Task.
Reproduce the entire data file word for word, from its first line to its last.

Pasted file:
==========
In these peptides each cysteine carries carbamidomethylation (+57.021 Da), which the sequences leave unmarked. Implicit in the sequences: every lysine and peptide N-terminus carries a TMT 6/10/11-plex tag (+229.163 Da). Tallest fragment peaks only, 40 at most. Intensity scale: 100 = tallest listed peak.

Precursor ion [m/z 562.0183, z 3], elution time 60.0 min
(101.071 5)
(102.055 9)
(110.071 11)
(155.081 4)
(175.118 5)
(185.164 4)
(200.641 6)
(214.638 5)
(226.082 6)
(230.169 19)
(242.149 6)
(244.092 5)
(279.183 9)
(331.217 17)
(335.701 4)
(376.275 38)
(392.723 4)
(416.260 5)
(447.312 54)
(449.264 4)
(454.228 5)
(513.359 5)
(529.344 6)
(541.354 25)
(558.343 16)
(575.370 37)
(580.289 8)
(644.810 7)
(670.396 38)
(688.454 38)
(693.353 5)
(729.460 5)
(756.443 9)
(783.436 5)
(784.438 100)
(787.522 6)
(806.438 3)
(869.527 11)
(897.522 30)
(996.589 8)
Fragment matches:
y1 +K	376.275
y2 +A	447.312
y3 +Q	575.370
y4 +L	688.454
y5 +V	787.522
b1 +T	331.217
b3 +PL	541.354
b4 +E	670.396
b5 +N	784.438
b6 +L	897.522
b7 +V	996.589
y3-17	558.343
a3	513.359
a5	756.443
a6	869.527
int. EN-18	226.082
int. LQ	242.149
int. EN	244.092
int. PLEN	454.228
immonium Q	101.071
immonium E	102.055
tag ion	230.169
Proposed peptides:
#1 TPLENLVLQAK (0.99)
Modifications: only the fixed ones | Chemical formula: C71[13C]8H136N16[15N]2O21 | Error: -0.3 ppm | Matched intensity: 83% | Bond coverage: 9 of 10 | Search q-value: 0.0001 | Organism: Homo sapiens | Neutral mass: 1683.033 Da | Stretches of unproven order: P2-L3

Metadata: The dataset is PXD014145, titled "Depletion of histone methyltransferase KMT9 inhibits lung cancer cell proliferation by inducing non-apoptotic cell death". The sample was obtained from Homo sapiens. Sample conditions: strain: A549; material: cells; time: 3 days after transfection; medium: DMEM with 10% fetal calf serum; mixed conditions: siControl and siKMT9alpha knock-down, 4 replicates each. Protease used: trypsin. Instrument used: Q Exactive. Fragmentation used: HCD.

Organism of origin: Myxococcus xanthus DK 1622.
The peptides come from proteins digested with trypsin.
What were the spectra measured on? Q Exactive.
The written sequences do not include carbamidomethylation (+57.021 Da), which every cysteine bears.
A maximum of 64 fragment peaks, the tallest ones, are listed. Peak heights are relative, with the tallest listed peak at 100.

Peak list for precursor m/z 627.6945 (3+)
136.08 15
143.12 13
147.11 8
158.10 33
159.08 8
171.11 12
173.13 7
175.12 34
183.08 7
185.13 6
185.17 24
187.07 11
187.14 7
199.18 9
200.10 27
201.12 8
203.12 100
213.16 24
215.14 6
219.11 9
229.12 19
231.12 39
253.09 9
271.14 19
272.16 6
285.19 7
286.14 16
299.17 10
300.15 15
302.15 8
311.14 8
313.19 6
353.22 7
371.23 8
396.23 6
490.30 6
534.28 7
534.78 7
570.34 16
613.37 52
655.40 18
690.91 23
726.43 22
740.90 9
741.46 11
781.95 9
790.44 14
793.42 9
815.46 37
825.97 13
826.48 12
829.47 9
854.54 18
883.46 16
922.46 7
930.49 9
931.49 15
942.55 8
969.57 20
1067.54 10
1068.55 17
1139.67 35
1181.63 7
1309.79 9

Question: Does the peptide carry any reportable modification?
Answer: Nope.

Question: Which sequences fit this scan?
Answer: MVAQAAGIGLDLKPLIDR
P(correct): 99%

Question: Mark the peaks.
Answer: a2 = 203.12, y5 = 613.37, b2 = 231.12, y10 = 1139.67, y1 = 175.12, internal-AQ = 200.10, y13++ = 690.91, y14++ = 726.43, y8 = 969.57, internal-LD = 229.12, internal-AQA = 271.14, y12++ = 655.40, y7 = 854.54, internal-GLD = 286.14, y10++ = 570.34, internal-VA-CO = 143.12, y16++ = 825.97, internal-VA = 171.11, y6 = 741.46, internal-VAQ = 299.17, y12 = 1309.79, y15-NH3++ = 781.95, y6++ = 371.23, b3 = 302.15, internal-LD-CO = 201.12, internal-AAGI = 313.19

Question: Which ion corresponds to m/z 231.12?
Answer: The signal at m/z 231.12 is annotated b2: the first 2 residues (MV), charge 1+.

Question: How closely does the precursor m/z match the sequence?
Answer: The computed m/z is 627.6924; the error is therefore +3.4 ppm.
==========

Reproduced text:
In these peptides each cysteine carries carbamidomethylation (+57.021 Da), which the sequences leave unmarked. Implicit in the sequences: every lysine and peptide N-terminus carries a TMT 6/10/11-plex tag (+229.163 Da). Tallest fragment peaks only, 40 at most. Intensity scale: 100 = tallest listed peak.

Precursor ion [m/z 562.0183, z 3], elution time 60.0 min
(101.071 5)
(102.055 9)
(110.071 11)
(155.081 4)
(175.118 5)
(185.164 4)
(200.641 6)
(214.638 5)
(226.082 6)
(230.169 19)
(242.149 6)
(244.092 5)
(279.183 9)
(331.217 17)
(335.701 4)
(376.275 38)
(392.723 4)
(416.260 5)
(447.312 54)
(449.264 4)
(454.228 5)
(513.359 5)
(529.344 6)
(541.354 25)
(558.343 16)
(575.370 37)
(580.289 8)
(644.810 7)
(670.396 38)
(688.454 38)
(693.353 5)
(729.460 5)
(756.443 9)
(783.436 5)
(784.438 100)
(787.522 6)
(806.438 3)
(869.527 11)
(897.522 30)
(996.589 8)
Fragment matches:
y1 +K	376.275
y2 +A	447.312
y3 +Q	575.370
y4 +L	688.454
y5 +V	787.522
b1 +T	331.217
b3 +PL	541.354
b4 +E	670.396
b5 +N	784.438
b6 +L	897.522
b7 +V	996.589
y3-17	558.343
a3	513.359
a5	756.443
a6	869.527
int. EN-18	226.082
int. LQ	242.149
int. EN	244.092
int. PLEN	454.228
immonium Q	101.071
immonium E	102.055
tag ion	230.169
Proposed peptides:
#1 TPLENLVLQAK (0.99)
Modifications: only the fixed ones | Chemical formula: C71[13C]8H136N16[15N]2O21 | Error: -0.3 ppm | Matched intensity: 83% | Bond coverage: 9 of 10 | Search q-value: 0.0001 | Organism: Homo sapiens | Neutral mass: 1683.033 Da | Stretches of unproven order: P2-L3

Metadata: The dataset is PXD014145, titled "Depletion of histone methyltransferase KMT9 inhibits lung cancer cell proliferation by inducing non-apoptotic cell death". The sample was obtained from Homo sapiens. Sample conditions: strain: A549; material: cells; time: 3 days after transfection; medium: DMEM with 10% fetal calf serum; mixed conditions: siControl and siKMT9alpha knock-down, 4 replicates each. Protease used: trypsin. Instrument used: Q Exactive. Fragmentation used: HCD.

Organism of origin: Myxococcus xanthus DK 1622.
The peptides come from proteins digested with trypsin.
What were the spectra measured on? Q Exactive.
The written sequences do not include carbamidomethylation (+57.021 Da), which every cysteine bears.
A maximum of 64 fragment peaks, the tallest ones, are listed. Peak heights are relative, with the tallest listed peak at 100.

Peak list for precursor m/z 627.6945 (3+)
136.08 15
143.12 13
147.11 8
158.10 33
159.08 8
171.11 12
173.13 7
175.12 34
183.08 7
185.13 6
185.17 24
187.07 11
187.14 7
199.18 9
200.10 27
201.12 8
203.12 100
213.16 24
215.14 6
219.11 9
229.12 19
231.12 39
253.09 9
271.14 19
272.16 6
285.19 7
286.14 16
299.17 10
300.15 15
302.15 8
311.14 8
313.19 6
353.22 7
371.23 8
396.23 6
490.30 6
534.28 7
534.78 7
570.34 16
613.37 52
655.40 18
690.91 23
726.43 22
740.90 9
741.46 11
781.95 9
790.44 14
793.42 9
815.46 37
825.97 13
826.48 12
829.47 9
854.54 18
883.46 16
922.46 7
930.49 9
931.49 15
942.55 8
969.57 20
1067.54 10
1068.55 17
1139.67 35
1181.63 7
1309.79 9

Question: Does the peptide carry any reportable modification?
Answer: Nope.

Question: Which sequences fit this scan?
Answer: MVAQAAGIGLDLKPLIDR
P(correct): 99%

Question: Mark the peaks.
Answer: a2 = 203.12, y5 = 613.37, b2 = 231.12, y10 = 1139.67, y1 = 175.12, internal-AQ = 200.10, y13++ = 690.91, y14++ = 726.43, y8 = 969.57, internal-LD = 229.12, internal-AQA = 271.14, y12++ = 655.40, y7 = 854.54, internal-GLD = 286.14, y10++ = 570.34, internal-VA-CO = 143.12, y16++ = 825.97, internal-VA = 171.11, y6 = 741.46, internal-VAQ = 299.17, y12 = 1309.79, y15-NH3++ = 781.95, y6++ = 371.23, b3 = 302.15, internal-LD-CO = 201.12, internal-AAGI = 313.19

Question: Which ion corresponds to m/z 231.12?
Answer: The signal at m/z 231.12 is annotated b2: the first 2 residues (MV), charge 1+.

Question: How closely does the precursor m/z match the sequence?
Answer: The computed m/z is 627.6924; the error is therefore +3.4 ppm.